NEWS ANALYSIS : White House Pressure Tactics Aimed at Castro
Ever since the end of the Cold War, U.S. foreign policy and intelligence officials have talked quietly about possible scenarios for the downfall of Fidel Castro’s Cuban regime, which had long depended on economic subsidies from the former Soviet Union.
“How do you deal with the end of it (Castro’s government)?” mused one U.S. official last year. “Do you keep the pressure on or do you suddenly release it?” Another senior official suggested that an easing of the U.S. trade embargo against Cuba might be a good idea, “not to perpetuate Castro’s rule but, in fact, to soften the landing of its inevitable end.”
Now, with the Clinton Administration’s sudden ban on accepting refugees from Cuba, the U.S. government has taken a series of steps that appear designed to bring about lasting political change in Cuba. The goal is to hasten Castro’s demise or, at a minimum, force him to open up his Communist regime. “What we need is movement toward democracy and a free economy,” the President explained as he announced the historic new policy.
On the surface, the Administration’s new policy looks as if it is aimed simply at stopping refugees. And that may well be a primary motivation for Clinton--who, as governor of Arkansas, was forced to call out the National Guard to stop rioting by Cuban refugees detained there after the Mariel boat lift of 1980.
But there is another, broader foreign policy component as well. Administration officials acknowledge privately that Friday’s sweeping shift in refugee policy was designed to make sure that Cubans who are unhappy with life under Castro stay inside the country instead of emigrating to the United States. The hope is that if they are in Cuba, they might work for political change.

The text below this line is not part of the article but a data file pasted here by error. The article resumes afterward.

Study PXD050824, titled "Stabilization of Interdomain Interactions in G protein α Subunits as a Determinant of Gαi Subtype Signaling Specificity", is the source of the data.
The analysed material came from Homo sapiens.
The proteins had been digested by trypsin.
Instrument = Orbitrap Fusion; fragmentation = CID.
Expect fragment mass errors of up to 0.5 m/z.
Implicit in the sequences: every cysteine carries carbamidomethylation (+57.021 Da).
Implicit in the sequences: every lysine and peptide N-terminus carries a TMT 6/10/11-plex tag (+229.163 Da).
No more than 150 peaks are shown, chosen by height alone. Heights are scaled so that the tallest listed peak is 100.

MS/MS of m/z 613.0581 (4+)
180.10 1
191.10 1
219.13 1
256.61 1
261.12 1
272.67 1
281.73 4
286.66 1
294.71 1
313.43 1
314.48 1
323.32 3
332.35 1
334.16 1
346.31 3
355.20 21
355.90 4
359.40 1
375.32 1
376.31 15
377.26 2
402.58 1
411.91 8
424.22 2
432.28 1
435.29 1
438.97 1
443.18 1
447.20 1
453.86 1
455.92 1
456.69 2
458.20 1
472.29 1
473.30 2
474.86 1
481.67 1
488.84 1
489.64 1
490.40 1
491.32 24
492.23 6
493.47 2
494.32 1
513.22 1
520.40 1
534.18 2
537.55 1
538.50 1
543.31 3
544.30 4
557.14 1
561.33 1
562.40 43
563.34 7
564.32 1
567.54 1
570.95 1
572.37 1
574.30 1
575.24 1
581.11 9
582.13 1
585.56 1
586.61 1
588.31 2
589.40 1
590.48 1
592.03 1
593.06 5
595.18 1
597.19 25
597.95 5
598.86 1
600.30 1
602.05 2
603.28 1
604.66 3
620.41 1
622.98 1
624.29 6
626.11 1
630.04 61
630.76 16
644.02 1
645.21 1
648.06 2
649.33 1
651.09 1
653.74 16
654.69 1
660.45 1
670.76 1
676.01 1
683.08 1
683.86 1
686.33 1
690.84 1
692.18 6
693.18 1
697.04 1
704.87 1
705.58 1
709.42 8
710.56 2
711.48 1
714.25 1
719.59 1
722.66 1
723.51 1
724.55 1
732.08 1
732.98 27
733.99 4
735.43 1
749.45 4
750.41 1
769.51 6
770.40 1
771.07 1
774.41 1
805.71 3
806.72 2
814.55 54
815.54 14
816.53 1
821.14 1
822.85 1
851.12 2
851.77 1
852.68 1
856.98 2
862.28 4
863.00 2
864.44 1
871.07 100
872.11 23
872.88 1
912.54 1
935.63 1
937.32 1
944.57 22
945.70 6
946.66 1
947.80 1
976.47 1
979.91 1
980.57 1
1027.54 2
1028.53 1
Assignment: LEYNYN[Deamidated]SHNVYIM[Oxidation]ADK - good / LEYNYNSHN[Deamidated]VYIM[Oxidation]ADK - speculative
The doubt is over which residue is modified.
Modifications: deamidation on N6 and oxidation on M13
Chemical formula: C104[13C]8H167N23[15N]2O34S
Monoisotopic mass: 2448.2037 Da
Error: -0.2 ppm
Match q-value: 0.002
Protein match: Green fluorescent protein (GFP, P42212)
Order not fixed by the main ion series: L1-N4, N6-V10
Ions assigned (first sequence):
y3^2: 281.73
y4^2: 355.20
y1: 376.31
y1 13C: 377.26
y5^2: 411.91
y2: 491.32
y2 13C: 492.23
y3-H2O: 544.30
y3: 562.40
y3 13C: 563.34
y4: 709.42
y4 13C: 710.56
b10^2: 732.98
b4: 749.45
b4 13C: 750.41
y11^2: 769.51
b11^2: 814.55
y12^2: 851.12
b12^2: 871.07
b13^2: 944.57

The additional steps announced by the White House on Saturday--including restricting the flow of money Cuban Americans have been sending to relatives on the island and limiting charter flights to Cuba--make it clearer than ever that the Administration’s new policy is aimed as much at putting pressure on Castro as it is at stopping the immigrants.
“The goal is to try to encourage a peaceful evolution to a democracy with free markets,” one Administration policy-maker acknowledged Saturday in a telephone interview.
“We think it (Cuba) is a failed regime which is continuing political and economic repression, and which does not have the support of the Cuban people. . . . In general, we want to try to find ways to support independent groups in Cuba in any way that is lawful and peaceful, and we will continue to do so.”